At Least 13 Die in Midwest Flooding

Orange County, Indiana is under a state of emergency after receiving up to seven inches of rain in a 36-hour period. Major flooding is expected over the next few days for many southern Indiana rivers in the area. Video by AP
By Kari Lydersen
Washington Post Staff Writer
Thursday, March 20, 2008

CHICAGO, March 19 -- Flooding across the central part of the country over the past three days has killed at least 13 people and forced thousands to evacuate. And the worst may be yet to come as rivers approach record levels in the next few days.

Rain has fallen continuously in the Midwest since Monday, dumping more than a foot of water in some regions. National Weather Service flood warnings and advisories cover much of Ohio, Indiana, northern Kentucky, Arkansas, Missouri, southern Illinois, eastern Oklahoma and northeastern Texas.

In Kentucky, a weather-related traffic accident killed five people Wednesday. In Texas, a teenager was swept down a drainage pipe Tuesday. In Arkansas, at least three vehicles were swept away by water Wednesday. In Missouri, a state Transportation Department worker was killed Tuesday by a tractor-trailer while setting up flood barriers, three people perished with vehicles caught in rushing water, and a teenager was found dead in the water.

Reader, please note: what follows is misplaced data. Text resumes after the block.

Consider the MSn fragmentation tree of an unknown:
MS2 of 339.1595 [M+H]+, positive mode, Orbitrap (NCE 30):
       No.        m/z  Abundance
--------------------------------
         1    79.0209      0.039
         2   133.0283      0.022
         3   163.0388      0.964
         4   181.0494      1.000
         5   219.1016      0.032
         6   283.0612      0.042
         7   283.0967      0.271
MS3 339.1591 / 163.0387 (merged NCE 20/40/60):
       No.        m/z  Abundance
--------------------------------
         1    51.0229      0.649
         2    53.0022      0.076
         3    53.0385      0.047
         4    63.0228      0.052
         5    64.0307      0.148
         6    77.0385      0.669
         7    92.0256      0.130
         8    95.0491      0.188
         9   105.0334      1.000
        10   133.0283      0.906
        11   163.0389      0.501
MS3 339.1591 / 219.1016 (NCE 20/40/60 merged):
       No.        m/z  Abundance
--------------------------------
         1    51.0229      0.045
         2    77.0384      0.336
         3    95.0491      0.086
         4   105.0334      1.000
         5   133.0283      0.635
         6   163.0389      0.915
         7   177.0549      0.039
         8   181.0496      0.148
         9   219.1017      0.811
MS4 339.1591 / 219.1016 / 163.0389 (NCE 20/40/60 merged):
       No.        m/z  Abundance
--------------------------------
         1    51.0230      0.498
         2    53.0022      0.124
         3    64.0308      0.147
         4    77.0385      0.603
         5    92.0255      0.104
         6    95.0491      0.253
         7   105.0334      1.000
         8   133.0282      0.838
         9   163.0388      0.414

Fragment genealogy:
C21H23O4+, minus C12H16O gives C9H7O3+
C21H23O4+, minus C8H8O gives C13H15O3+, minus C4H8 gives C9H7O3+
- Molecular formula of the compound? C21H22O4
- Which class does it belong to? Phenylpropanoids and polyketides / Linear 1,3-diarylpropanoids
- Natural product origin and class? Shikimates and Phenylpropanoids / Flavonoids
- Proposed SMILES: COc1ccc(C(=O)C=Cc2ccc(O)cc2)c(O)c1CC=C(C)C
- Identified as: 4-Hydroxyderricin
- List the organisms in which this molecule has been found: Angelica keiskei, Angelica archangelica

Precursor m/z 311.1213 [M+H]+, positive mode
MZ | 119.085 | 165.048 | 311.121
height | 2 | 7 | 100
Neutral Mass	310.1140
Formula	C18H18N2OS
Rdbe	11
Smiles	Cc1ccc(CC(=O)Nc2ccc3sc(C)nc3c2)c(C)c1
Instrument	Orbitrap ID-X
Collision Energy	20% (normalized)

More than 500 homes were evacuated in Missouri, where Gov. Matt Blunt (R) mobilized the National Guard and all state agencies. He asked the federal government to declare 70 counties and the city of St. Louis disaster areas.

"Since yesterday, we've had a steady stream of rescues both from cars and people who for whatever reason think they can get in the water with boats and then the boats capsize," State Highway Patrol Lt. John Hotz said Wednesday. "The areas of concern are moving towards the eastern part of the state as the rain continues. There are places where it will get worse."

The Meramec River in St. Louis County is expected to crest at 10 to 15 feet above flood stage by Friday.

"There's not a huge amount of water right now, but the worst will hit late Friday night," said police spokeswoman Tracy Panus. "We're setting up emergency shelters."

Isolated tourist towns in the Ozarks have been hit especially hard by the deluge. The James River approached record levels at more than 33 feet above average in Stone County, Ark.

"Some of the houses by the river are already underwater. So is JoJo's Catfish Wharf and Jack's Resort boat dock," said Tina Thomas, an administrator in the judge's office in Mountain View, Ark., a tourist enclave along the White River. "And the river hasn't crested yet either."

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